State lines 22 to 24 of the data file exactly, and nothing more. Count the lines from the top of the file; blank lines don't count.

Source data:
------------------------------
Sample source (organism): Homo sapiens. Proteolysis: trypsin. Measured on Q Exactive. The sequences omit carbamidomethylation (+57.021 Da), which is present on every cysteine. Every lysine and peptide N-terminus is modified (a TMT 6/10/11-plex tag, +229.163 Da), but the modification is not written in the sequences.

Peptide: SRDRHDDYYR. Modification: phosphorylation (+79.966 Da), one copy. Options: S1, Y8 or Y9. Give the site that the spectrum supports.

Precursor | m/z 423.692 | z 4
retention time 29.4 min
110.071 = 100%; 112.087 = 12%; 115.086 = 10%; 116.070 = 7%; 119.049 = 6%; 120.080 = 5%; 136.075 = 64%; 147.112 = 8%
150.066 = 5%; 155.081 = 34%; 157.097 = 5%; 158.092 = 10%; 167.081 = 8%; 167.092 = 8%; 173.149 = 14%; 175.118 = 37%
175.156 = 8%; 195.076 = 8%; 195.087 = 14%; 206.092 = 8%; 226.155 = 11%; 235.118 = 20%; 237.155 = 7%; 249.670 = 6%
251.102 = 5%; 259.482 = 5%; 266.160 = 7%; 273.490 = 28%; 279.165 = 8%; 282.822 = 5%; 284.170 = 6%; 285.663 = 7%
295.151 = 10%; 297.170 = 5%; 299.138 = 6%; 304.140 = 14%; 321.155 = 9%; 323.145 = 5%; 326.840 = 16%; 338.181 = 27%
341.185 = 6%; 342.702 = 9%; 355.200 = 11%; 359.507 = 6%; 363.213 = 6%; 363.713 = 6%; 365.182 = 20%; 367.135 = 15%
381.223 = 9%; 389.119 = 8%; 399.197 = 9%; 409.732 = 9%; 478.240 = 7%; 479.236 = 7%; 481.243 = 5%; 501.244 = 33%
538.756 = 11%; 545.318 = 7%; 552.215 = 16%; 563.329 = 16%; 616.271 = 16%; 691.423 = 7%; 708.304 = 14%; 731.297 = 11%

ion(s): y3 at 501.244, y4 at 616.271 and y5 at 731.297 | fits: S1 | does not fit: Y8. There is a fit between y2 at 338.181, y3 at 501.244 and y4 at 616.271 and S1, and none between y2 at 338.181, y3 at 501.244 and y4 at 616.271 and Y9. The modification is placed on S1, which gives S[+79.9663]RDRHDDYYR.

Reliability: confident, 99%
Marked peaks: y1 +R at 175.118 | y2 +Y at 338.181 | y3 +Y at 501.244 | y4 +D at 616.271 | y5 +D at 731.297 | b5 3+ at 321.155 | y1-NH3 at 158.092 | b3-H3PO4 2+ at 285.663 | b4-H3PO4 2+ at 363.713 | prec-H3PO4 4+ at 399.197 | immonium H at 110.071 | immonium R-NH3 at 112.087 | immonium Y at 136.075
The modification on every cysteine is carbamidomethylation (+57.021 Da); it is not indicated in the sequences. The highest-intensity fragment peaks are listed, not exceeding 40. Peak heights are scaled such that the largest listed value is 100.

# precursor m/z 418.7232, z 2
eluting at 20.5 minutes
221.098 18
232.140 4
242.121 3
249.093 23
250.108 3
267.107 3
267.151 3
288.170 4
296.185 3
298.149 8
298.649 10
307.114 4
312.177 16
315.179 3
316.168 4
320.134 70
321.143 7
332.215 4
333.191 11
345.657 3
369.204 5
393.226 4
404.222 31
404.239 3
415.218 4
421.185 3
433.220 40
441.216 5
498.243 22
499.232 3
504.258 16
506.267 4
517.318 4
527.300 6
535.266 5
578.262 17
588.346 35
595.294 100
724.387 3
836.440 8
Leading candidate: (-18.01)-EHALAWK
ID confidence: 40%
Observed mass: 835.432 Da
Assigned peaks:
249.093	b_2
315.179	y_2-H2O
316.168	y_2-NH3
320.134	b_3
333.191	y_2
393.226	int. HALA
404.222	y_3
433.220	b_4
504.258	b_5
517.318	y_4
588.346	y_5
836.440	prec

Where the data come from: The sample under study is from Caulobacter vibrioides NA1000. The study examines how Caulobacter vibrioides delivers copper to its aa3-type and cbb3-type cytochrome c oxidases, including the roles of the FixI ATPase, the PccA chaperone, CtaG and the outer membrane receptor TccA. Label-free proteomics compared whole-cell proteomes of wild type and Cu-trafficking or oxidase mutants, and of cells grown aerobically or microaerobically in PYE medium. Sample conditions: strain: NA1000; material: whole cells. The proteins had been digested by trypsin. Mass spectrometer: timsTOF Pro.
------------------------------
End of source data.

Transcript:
249.093 23
250.108 3
267.107 3